Indeed, in this case $x^2=x$ implies $x=e$ for all $x$. Thus, if a has right-inverse $b$, we have $ab=e$ and thus $ba=b(ab)a=(ba)^2$, so that $ba=e$, therefore $b$ is also the left inverse.


I decided to track this in a seperate question. See this question and answer.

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    $\begingroup$ Excellent! I like the organization and completeness of this answer. $\endgroup$
    – WillG
    Sep 14 at 14:37
  • $\begingroup$ Side note about invertible $n\times n$ matrices forming a group, concerning my comment to Noah's answer: $\endgroup$
    – WillG
    Sep 14 at 14:37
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    $\begingroup$ What if for each element, it has either a left or right identity. And it has an inverse on the same side. But different elements could be left or right. $\endgroup$
    – Yakk
    Sep 14 at 18:28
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    $\begingroup$ @Yakk On second thought, I think I made a mistake in claiming the "ultraweak identity + ultraweak inverse + same side per element" case yields a group. The proof for the "left-identity + left-inverses" case requires that the inverse of each element also have a left inverse, which is not guaranteed anymore. $\endgroup$
    – WillG
    Sep 17 at 1:00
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    $\begingroup$ @WillG Find the answer here: math.stackexchange.com/questions/4252780/… $\endgroup$
    – Vincent
    Sep 17 at 8:58

Consider any set $X$ equipped with the left projection operation $$*:(a,b)\mapsto a.$$ Associativity is trivial. Meanwhile, every element is a (right) identity: fixing $e\in X$ we have $x*e=x$ for all $x\in X$. Similarly, fixing $e\in X$ we can think of $e$ itself as the "ultraweak (left) inverse of $x$ with respect to $e$" - since it satisfies $e*x=e$.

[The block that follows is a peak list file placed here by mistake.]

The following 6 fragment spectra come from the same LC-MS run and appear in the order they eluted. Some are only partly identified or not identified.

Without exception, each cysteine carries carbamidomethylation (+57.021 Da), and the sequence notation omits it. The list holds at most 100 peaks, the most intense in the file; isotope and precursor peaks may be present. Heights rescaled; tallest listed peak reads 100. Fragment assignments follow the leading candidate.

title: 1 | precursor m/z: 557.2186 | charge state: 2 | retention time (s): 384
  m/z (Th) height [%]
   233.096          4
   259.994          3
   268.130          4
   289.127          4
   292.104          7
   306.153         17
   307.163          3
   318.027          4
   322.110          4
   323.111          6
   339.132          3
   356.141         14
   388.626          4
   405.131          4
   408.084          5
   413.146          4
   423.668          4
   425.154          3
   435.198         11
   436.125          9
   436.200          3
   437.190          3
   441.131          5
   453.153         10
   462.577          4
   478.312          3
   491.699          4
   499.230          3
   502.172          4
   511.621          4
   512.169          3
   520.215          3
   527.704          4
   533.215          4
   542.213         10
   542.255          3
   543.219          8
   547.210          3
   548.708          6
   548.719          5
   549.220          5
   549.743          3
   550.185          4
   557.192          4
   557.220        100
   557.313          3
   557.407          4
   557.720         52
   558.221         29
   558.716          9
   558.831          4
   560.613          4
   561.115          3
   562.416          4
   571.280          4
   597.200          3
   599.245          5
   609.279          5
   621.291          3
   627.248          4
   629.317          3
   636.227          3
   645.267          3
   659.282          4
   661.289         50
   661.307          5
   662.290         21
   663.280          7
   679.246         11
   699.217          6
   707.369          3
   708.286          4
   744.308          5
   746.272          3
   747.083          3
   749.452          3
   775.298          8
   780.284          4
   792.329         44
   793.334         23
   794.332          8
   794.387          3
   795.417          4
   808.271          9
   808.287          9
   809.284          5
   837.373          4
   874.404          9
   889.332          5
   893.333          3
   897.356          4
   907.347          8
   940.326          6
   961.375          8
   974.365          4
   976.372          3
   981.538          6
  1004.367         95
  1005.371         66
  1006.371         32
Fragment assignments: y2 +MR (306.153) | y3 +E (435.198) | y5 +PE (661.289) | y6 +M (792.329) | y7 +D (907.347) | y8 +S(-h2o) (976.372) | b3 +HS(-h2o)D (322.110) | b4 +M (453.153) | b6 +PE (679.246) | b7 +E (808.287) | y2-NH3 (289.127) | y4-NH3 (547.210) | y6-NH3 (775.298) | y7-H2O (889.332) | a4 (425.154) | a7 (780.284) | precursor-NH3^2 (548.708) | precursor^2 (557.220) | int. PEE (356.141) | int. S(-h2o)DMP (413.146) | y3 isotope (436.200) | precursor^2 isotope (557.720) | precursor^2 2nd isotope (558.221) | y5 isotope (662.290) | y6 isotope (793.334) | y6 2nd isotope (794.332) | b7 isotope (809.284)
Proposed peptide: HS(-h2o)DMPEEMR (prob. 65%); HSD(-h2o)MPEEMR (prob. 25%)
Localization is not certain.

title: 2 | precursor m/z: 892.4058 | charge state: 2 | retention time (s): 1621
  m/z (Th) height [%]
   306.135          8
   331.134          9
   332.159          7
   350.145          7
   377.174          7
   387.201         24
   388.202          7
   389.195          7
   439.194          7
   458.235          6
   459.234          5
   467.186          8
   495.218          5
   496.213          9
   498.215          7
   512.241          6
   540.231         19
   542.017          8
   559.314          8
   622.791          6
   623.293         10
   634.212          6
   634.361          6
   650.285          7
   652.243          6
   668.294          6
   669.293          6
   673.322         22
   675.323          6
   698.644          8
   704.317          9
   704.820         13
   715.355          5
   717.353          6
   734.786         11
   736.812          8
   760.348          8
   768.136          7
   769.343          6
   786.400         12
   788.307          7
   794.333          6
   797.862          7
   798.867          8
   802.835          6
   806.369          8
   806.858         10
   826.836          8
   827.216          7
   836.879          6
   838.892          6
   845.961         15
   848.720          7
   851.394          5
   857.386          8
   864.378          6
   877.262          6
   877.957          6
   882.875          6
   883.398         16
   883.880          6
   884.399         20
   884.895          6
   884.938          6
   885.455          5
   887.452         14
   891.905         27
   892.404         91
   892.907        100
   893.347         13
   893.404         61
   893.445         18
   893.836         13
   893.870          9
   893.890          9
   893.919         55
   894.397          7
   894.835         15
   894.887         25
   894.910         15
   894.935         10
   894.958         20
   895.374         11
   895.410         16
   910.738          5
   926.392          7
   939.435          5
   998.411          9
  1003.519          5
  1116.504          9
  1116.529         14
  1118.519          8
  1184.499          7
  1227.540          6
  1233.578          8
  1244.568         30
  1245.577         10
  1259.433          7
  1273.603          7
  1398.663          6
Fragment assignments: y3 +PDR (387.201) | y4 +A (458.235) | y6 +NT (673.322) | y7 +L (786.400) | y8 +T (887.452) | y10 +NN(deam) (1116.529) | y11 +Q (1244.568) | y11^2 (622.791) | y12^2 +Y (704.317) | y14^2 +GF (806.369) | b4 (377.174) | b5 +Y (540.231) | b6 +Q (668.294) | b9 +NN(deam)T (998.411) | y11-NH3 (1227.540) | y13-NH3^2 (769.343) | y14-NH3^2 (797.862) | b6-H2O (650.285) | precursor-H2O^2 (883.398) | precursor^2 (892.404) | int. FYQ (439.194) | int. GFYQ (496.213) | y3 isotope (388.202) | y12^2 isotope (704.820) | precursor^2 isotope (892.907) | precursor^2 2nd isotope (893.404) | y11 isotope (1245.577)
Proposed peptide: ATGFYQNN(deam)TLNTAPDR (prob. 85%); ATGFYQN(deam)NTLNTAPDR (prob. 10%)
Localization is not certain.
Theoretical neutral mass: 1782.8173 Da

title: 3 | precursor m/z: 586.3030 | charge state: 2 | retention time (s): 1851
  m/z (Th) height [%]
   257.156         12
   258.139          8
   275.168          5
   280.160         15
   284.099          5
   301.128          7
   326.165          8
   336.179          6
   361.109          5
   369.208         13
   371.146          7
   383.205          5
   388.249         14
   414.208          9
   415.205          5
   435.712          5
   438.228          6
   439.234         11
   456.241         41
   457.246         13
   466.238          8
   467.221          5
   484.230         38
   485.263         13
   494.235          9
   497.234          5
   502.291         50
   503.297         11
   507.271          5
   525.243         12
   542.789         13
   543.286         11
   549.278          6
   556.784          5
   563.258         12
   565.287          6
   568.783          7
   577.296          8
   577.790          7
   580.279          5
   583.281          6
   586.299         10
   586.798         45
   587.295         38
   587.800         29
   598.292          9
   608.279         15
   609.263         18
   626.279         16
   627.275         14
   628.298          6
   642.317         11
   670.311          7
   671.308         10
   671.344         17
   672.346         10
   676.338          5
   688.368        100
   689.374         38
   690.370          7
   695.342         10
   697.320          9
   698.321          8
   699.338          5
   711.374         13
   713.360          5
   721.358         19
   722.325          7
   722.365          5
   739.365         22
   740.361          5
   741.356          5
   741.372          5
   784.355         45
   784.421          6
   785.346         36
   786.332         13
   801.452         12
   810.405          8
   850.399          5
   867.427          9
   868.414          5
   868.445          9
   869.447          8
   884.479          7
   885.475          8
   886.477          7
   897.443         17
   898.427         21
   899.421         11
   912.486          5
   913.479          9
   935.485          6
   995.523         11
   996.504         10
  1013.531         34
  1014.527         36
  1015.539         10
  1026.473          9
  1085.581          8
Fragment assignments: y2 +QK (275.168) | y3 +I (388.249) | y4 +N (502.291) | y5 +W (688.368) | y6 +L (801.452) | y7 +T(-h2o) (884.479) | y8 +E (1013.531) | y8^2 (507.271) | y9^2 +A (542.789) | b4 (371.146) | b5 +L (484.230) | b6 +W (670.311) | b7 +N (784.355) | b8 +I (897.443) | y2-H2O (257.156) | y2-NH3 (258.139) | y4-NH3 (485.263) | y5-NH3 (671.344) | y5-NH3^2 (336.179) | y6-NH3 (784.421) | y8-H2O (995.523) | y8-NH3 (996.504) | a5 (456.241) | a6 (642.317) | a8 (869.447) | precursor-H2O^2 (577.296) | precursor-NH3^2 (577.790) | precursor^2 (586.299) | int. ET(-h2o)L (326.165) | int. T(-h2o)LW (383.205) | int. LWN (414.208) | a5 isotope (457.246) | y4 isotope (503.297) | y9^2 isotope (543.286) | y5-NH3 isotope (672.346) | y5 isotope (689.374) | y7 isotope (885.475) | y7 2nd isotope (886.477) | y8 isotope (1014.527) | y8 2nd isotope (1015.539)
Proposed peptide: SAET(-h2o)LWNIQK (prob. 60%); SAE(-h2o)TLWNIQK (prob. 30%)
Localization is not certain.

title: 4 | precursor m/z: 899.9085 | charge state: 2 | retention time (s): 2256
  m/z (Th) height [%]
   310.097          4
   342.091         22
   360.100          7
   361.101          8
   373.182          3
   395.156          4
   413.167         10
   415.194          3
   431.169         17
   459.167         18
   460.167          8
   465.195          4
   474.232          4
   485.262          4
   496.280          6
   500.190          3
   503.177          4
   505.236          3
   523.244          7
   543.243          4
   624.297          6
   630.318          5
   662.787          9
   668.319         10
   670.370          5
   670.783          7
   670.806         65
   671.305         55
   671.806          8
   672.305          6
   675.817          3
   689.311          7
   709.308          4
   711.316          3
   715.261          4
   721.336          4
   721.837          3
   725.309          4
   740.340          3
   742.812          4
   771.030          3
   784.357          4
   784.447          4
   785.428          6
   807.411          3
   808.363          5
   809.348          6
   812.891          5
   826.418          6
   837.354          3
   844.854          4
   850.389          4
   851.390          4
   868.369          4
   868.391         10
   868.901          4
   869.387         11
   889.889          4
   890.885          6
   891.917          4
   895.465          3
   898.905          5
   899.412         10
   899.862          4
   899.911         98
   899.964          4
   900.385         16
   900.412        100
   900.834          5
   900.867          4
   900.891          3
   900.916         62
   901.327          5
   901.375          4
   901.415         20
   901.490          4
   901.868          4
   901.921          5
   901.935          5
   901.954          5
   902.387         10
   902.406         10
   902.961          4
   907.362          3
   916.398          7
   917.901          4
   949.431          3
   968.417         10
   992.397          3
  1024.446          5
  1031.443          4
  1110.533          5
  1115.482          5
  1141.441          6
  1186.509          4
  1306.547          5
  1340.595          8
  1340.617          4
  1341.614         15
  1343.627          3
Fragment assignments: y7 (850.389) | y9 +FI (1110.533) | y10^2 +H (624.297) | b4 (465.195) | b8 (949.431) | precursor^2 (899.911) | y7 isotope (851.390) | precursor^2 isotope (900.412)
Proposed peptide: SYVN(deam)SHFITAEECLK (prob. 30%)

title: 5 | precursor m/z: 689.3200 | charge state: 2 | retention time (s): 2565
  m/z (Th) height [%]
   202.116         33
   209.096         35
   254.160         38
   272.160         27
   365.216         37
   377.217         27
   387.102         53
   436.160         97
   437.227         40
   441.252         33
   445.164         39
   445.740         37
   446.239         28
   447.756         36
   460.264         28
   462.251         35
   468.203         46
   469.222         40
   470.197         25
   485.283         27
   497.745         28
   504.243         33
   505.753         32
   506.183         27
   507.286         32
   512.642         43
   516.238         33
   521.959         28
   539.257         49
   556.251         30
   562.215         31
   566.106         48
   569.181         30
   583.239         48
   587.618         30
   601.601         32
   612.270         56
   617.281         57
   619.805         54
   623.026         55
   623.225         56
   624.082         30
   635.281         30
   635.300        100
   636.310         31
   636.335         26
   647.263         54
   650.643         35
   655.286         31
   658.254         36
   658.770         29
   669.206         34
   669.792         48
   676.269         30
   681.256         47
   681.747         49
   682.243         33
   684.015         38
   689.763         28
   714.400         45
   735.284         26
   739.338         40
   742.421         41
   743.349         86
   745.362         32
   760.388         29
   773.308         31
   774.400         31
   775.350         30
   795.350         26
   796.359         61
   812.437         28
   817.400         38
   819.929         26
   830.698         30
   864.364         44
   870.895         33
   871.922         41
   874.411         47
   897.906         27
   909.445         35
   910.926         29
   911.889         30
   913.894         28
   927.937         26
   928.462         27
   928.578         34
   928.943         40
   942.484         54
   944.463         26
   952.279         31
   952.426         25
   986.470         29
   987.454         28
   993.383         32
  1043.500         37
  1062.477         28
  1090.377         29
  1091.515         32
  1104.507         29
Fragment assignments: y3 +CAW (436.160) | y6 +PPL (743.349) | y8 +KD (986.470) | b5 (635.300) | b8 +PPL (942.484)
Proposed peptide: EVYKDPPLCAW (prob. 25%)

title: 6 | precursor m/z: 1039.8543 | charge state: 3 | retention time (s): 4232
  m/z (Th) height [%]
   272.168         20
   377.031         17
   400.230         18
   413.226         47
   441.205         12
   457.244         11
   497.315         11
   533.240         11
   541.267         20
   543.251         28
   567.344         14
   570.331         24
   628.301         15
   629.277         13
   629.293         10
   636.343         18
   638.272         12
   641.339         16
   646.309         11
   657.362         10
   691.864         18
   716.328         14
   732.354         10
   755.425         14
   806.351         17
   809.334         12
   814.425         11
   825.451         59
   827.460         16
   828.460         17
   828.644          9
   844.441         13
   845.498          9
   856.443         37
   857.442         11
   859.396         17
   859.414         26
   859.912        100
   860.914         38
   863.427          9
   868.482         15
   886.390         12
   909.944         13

So $Proj(X):=(X,*)$ satisfies a very strong version of the axioms you list. But as soon as $X$ has more than one element, $Proj(X)$ is very far from a group.

Re: the gap between this notion and full grouphood, note that crucially in the above we have a contrast between the ways the second and third axioms are satisfied - every element is a right identity, but we only have left inverses. The post linked in the OP meanwhile shows that if we demand right identity + right inverses, or left identity + left inverses, we do get full grouphood. So it's not so much that any single type of "sidedness" can vary from element to element, but rather that the relevant "sidednesses" are not required to be the same, which gives a weak notion.

  • $\begingroup$ Ah, I had assumed until now that left identity + right inverses (or vice versa) was sufficient. But since this is not the case, perhaps we can't do any better than the weak left (or right) axioms of the linked post. $\endgroup$
    – WillG
    Sep 13 at 19:11
  • $\begingroup$ I suppose I'm getting into "new question" territory, but how about a monoid with ultraweak inverses, i.e., a set with an associative binary operation, two-sided identity, and ultraweak inverse for each element? This example is inspired by (individually either left- or right-) invertible $n\times n$ matrices, which indeed form a group. $\endgroup$
    – WillG
    Sep 13 at 19:37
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    $\begingroup$ @WillG Your question inspired me to add an answer summarizing the situation $\endgroup$
    – Vincent
    Sep 14 at 10:32

No, these are not sufficient. Consider the set of the two matrices $$\begin{pmatrix}1&0\\0&0\end{pmatrix},\begin{pmatrix}1&1\\0&0\end{pmatrix}$$ with respect to matrix multiplication.

  • $\begingroup$ This and Noah's answers are nice, simple counterexamples. But I'm going to leave the question open for a little while to see if anyone has something to say with regard to the second part of my question, the "if not..." clause. $\endgroup$
    – WillG
    Sep 13 at 19:03
  • $\begingroup$ @WillG As my answer shows, even if we "fix a side" separately for axioms (2) and (3) we still wind up far from grouphood. Meanwhile, if we "fix a side" for both axioms at once (e.g. left weak identity/inverses), then this reduces to the above-linked post. So I think this highlights a key gap. $\endgroup$ Sep 13 at 19:05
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    $\begingroup$ My example also shows that "left-neutral + right-inverse" is not enough. $\endgroup$ Sep 14 at 3:47